I’ve been reading along with a group on twitter, loosely collected together by Robert Macfarlane. I’m encountering for the first time ‘The Dark is Rising’ by Susan Cooper – fiction for children or young adults which features a world made new and unfamiliar around midwinter, and the role of a young protagonist, Will Stanton, in restoring order in the face of threat.
I have never been part of a book club, and don’t currently read much fiction; something to do with cramming during my degree, or my inability to escape the fictional world and function normally. Either way, my main memories of reading along are from classroom books in primary school, where I always got in trouble for reading ahead while someone else was reading out loud – a classic way to put anyone off reading for enjoyment, I would have thought. My habits haven’t changed, though, and I’m still racing ahead, not least because of my suspicion that my finish line may need to be sooner than most.
In the book, I was jolted early on by a reference to the power of names, and the ability to use names to summon, or conjure. We’ve been thinking, collecting and debating names for the new baby, and reflecting on the process (and outcome) of naming child number 1. I feel like we got it right with child 1, but it has set us quite a high bar for child 2. With child 1, we set out to pick a name which doesn’t specifically speak to the time in which he’s named (Kylie or Kevin, for children of the 1980s); which doesn’t communicate gender, age or ethnicity in advance; and which is unusual enough to find few comparators, without being too pretentious. I’m not claiming we’ve got it perfectly right – after all, his name now communicates that we have set out to be “different” – but I’m happy so far, and it was one of the things which caused me plenty of forethought and soul-searching – one of the harder decisions to make on his behalf. Now child 2 needs all of those things, plus something which is comparably interesting to child 1 – hmm.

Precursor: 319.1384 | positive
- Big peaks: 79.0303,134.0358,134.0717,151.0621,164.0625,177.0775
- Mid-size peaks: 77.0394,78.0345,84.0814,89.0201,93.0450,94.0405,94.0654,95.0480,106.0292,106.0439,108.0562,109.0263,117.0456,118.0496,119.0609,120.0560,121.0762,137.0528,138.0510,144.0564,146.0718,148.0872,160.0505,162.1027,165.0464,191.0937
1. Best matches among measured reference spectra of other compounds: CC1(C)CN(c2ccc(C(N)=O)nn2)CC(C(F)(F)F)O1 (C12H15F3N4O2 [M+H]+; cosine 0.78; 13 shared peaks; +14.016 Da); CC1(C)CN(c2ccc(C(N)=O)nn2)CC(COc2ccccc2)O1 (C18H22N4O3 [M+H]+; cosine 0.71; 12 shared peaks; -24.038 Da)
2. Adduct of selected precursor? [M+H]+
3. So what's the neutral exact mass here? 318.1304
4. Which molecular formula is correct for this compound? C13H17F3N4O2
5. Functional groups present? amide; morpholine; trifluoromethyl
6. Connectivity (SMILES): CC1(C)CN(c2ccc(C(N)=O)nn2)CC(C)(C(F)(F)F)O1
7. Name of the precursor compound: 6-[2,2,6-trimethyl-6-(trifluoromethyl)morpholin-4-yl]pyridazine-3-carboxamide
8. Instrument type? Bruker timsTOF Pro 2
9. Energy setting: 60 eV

In The Dark is Rising, having the power to withhold your “real” name provides some protection and anonymity. Naming is a powerful act of calling into existence, into being, or into proximity. And while I’m mostly preoccupied with finding something suitable for child 2, I’m also reflecting on my own name – specifically, my surname. I’ve been married over ten years, and was adamant when we married that my surname wouldn’t change. Even when my friend’s mum commented (during the wedding reception!), “aah, it’s all patriarchy anyway!”, I wasn’t swayed. And although recent research suggests that most people have a somewhat negative perception about men whose wives don’t share their name, in fact my view has always been the reverse. Why are so many women keen to change their identity? Why do they want to subsume themselves into someone else’s name? Am I the only feminist in the room? And why do I seem to be the only person who is bothered?
My favoured approach (particularly if you’re thinking about how to deal with this issue post-children) has been those couples where both partners have made a change, to something mutually agreeable. I like the notion of compromise, and the chance of making a deliberate choice to forge a new, shared identity. But that wasn’t an option for us, so I stayed with the surname provided at birth (and I signed a petition to have a mother’s name added to a child’s passport, because practicality is a big part of my reasoning!).
Now, however, I’m thinking about identity and mutability again. Perhaps my stubbornness has waned. Perhaps I’m less attached to my surname than I thought. Perhaps I want to feel that sense of deliberately creating an identity which is of my own conjuring, my own making. And although it might not involve a change for anyone else, what change might I make, and how would I explain those reasons? “Yeah, I thought I’d change my surname, but I STILL don’t have the same name as my husband or children”?
Perhaps it comes back to the feeling which I’ve tried to explain before, where (as mother to a small child), you suddenly feel that you are no longer the lead protagonist in your own story. Someone else has taken centre stage, and you are now in a supporting role. It’s certainly been an interesting experience to read The Dark Is Rising, and to realise that I now see a parallel between my son and the hero, rather than empathising more directly myself. Changing my name might help me recognise the identity shift I’m going through, but also help me to feel that I have a right to be the lead actor in my own life story, even if in no one else’s.